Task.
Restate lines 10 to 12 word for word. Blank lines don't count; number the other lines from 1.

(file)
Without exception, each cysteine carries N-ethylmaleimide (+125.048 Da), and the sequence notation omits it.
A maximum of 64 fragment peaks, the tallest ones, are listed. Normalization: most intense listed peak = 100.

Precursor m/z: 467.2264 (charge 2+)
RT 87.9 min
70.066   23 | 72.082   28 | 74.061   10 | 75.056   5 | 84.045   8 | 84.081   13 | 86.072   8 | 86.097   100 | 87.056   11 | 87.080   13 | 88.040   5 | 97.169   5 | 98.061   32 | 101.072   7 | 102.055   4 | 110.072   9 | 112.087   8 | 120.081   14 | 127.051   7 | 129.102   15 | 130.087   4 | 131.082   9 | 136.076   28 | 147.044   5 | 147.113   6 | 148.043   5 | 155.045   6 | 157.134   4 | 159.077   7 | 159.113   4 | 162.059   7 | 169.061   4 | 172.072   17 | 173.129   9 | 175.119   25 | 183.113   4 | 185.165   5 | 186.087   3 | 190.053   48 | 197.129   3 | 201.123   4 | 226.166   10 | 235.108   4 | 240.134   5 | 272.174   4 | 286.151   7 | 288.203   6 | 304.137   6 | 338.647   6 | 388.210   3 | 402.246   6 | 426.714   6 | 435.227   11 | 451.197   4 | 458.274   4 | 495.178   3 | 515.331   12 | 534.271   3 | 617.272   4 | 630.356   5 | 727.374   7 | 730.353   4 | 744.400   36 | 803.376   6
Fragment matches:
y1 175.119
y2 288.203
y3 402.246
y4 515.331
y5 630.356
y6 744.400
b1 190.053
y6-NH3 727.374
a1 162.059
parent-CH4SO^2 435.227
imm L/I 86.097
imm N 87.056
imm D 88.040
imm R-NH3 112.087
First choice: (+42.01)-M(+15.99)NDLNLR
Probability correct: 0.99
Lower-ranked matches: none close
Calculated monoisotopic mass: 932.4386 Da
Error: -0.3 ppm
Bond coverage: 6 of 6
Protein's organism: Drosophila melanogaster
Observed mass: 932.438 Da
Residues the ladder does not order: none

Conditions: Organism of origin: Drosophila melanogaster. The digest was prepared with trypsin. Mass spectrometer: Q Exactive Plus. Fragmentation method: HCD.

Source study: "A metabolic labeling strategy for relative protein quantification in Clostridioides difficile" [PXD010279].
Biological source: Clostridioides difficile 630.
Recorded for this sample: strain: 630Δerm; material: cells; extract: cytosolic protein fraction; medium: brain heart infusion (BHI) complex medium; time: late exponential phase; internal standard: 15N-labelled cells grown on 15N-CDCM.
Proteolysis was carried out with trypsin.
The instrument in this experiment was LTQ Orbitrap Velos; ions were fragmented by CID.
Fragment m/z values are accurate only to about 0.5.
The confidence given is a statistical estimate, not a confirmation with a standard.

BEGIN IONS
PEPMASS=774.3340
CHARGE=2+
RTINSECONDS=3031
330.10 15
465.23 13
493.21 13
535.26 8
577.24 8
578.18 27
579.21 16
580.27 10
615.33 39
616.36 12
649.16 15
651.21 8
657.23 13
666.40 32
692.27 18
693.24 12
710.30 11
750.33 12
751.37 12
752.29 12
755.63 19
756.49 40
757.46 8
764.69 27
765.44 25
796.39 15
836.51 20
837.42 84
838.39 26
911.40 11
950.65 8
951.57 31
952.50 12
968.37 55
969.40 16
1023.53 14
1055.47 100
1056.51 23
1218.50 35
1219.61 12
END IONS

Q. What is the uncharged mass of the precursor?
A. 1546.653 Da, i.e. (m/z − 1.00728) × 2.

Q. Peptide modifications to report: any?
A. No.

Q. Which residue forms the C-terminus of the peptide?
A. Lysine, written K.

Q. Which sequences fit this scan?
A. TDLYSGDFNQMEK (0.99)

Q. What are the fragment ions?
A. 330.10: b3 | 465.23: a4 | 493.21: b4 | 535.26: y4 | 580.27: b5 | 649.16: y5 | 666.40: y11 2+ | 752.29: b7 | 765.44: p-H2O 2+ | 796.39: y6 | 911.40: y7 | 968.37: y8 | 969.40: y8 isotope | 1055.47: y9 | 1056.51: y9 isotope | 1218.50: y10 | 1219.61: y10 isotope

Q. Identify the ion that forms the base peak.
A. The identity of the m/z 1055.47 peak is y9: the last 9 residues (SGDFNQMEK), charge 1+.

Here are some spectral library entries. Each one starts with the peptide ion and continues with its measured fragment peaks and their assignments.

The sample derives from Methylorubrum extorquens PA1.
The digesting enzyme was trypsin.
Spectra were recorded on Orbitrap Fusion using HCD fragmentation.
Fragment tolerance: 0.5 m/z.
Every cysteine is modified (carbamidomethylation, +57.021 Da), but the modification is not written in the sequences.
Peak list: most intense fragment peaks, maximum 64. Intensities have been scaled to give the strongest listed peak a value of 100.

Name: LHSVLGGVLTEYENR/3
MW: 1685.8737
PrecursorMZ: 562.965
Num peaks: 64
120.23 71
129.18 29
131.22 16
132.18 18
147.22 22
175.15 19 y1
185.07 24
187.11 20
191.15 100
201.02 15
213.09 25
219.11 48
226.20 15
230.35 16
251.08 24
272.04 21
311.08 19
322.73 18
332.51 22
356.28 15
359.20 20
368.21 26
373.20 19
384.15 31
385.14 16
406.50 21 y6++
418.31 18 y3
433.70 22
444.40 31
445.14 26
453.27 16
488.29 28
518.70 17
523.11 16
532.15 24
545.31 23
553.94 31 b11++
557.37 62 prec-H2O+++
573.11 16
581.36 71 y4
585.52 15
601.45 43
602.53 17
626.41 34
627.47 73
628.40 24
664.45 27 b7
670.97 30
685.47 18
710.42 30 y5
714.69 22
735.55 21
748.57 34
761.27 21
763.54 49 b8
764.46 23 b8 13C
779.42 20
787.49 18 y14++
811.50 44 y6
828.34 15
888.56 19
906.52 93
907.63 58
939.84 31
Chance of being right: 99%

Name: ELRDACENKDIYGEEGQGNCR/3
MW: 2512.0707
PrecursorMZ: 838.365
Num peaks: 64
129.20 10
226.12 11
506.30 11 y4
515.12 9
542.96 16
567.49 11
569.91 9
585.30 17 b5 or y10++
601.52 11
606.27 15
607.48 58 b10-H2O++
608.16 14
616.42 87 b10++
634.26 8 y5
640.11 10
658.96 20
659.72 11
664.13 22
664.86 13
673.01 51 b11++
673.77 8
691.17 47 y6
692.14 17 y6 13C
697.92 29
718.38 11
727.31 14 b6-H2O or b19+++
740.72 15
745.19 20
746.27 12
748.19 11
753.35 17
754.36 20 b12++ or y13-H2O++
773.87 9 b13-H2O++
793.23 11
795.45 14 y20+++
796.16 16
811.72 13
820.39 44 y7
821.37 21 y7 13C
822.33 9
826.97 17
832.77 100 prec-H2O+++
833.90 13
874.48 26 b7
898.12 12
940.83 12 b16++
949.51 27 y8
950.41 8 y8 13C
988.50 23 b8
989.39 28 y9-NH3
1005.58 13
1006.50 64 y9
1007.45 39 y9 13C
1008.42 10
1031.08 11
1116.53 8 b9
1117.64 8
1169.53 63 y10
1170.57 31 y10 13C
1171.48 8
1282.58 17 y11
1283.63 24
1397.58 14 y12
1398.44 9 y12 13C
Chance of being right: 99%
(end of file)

y4 515.331
y5 630.356
y6 744.400